I was recently sent this link on comparing donor milk and formula feeding, and the risks thereof. It discusses both disease transmission, likihood, as well items such as holder pasteurisation. Comparative analysis of formula feeding and donor milk
A lot of parents never even attempt to donate to a milk bank, whether it be because there is not one near them, they don't know about them, or they want to make milk available to babies who do not meet the criteria for recieving milk from the milk banks.
Also, many do it for no recompense, which means many do not have the incentive to stretch the milk by adding to it. Also, in a lot of cases, the donor is willing to provide medical history.
This article discusses why why should look more to donor milk. It is incorrect to state that formula and breastmilk are equal and lead to equal outcomes. Formula is an AMAZING invention, and a literal lifesaver, but to imply there is no difference between the two is not true.
I want to address each of your items as you bring up some really good points.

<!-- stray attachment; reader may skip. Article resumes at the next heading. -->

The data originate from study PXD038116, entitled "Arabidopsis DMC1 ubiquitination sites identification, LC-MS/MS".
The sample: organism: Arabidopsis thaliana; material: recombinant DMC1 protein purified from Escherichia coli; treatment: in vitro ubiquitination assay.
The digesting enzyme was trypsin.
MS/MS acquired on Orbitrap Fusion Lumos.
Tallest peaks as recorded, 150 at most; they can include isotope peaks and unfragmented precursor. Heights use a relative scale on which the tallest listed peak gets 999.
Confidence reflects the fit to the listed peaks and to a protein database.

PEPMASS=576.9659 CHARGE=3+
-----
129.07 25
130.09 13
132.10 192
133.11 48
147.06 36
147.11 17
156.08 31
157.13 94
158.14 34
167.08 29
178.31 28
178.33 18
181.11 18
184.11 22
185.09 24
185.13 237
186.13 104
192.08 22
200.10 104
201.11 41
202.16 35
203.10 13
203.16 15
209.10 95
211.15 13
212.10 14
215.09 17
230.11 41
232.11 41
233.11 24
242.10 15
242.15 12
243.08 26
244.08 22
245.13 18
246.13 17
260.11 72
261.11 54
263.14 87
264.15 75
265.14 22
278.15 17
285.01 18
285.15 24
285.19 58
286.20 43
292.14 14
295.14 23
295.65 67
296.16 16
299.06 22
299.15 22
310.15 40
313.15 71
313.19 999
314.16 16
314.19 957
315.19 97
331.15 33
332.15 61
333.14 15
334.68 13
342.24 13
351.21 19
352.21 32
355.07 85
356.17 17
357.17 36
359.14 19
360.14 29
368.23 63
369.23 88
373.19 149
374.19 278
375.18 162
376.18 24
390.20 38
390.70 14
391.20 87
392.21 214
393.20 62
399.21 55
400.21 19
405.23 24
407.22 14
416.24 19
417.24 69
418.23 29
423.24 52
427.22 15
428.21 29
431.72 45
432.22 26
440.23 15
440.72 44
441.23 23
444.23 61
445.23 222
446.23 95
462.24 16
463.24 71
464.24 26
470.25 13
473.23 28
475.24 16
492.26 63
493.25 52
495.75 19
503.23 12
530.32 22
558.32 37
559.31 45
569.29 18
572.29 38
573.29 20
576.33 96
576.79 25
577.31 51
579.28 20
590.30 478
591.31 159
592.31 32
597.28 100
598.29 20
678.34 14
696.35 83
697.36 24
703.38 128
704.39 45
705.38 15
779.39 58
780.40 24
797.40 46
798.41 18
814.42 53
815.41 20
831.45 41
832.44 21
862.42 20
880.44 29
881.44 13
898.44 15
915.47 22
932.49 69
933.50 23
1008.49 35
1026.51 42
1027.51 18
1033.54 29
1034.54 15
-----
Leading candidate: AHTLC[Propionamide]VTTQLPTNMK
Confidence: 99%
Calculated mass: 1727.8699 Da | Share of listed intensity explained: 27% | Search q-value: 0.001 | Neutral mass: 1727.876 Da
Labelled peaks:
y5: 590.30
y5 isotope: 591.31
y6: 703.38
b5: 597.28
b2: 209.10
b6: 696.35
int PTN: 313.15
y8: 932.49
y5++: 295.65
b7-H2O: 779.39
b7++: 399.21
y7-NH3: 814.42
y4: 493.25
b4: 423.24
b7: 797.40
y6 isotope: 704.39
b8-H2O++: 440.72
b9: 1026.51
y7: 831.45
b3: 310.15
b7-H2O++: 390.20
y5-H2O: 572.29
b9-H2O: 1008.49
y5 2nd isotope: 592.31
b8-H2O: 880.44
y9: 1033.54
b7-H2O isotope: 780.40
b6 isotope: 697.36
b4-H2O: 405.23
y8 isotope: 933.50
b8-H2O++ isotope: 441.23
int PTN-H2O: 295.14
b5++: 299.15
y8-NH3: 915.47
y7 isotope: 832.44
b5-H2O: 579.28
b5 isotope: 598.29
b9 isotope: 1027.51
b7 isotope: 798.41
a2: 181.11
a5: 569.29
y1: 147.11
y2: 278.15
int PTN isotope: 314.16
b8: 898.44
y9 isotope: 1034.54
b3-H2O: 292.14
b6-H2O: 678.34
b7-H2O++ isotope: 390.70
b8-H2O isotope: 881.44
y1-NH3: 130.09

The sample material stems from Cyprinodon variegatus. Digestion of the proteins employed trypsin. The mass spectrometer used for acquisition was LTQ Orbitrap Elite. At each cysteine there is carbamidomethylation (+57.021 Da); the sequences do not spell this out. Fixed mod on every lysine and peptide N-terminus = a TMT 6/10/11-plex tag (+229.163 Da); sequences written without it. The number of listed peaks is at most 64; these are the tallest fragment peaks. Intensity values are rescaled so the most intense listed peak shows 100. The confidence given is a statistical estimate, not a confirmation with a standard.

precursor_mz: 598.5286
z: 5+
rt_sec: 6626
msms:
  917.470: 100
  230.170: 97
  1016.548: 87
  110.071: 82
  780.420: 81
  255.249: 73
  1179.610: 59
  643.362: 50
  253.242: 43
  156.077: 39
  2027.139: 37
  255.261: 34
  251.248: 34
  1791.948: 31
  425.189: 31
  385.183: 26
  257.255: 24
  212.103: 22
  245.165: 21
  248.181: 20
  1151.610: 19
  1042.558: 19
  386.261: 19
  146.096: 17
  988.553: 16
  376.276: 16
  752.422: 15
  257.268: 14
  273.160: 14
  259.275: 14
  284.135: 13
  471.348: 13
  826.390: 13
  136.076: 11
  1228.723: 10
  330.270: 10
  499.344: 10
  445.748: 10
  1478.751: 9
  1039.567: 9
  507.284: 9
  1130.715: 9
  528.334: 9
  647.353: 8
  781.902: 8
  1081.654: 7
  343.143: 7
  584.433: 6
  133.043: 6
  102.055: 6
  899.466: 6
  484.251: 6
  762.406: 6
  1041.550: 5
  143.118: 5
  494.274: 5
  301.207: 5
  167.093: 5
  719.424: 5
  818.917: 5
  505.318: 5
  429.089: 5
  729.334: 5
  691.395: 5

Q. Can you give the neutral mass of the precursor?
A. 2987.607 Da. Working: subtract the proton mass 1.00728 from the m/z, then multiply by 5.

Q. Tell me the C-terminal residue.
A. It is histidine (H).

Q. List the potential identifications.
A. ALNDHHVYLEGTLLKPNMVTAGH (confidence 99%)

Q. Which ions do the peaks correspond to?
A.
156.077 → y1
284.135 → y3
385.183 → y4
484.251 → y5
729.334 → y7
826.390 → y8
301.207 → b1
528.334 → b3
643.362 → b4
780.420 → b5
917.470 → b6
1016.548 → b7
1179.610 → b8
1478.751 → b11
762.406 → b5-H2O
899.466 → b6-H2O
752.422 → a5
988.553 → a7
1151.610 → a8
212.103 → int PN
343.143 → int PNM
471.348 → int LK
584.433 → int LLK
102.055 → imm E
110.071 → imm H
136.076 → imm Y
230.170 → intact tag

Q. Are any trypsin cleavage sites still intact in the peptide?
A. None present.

1. Milk banks – absolutely we need more donors. Too many moms are not aware of milk banks and the need for donations, or they do not have access to a milk bank to donate to. We only have 24 milk banks total in North America…that leaves huge swaths of potential donors without a legitimate place to donate to. However, even if we addressed the access issue, we would still have large numbers who cannot donate due to failure to pass safety checks, and inability to produce sufficient amounts for donation. Most moms have “well regulated” supplies – enough to feed their baby and keep a modest/decent freezer stash on hand. I suspect those moms who make tons of milk…plenty for their child, and their own stock, and a bunch extra to donate are not typical. But still…if we increase access to the banks, we would definitely see a boost in supplies for preterm and ill infants in hospitals (the babies who actually need it most).
2. Regarding alterations of milk and lack of compensation – while the sellers are definitely the most unscrupulous lot in the informal sharing of milk, it is important not to mistake good intentions for safety. As the recent study out of Florida just showed, even very conscientious donors were routinely skipping out/missing major steps to ensure the safety of their donations. This can be remedied to some extent by education, but it shows that best intentions and being a “good person” don’t equate to safety or proper handling of milk. Donors aren’t typically preparing milk in sterile labs with a PhD in microbiology. They are regular people pumping, storing, and handling milk in regular living spaces. Contamination happens. Changes in health status, like STD infection, happen. We can’t make public health recommendations for parents based on overly optimistic hopes about the lay donors’ knowledge, medical status, and commitment to food safety.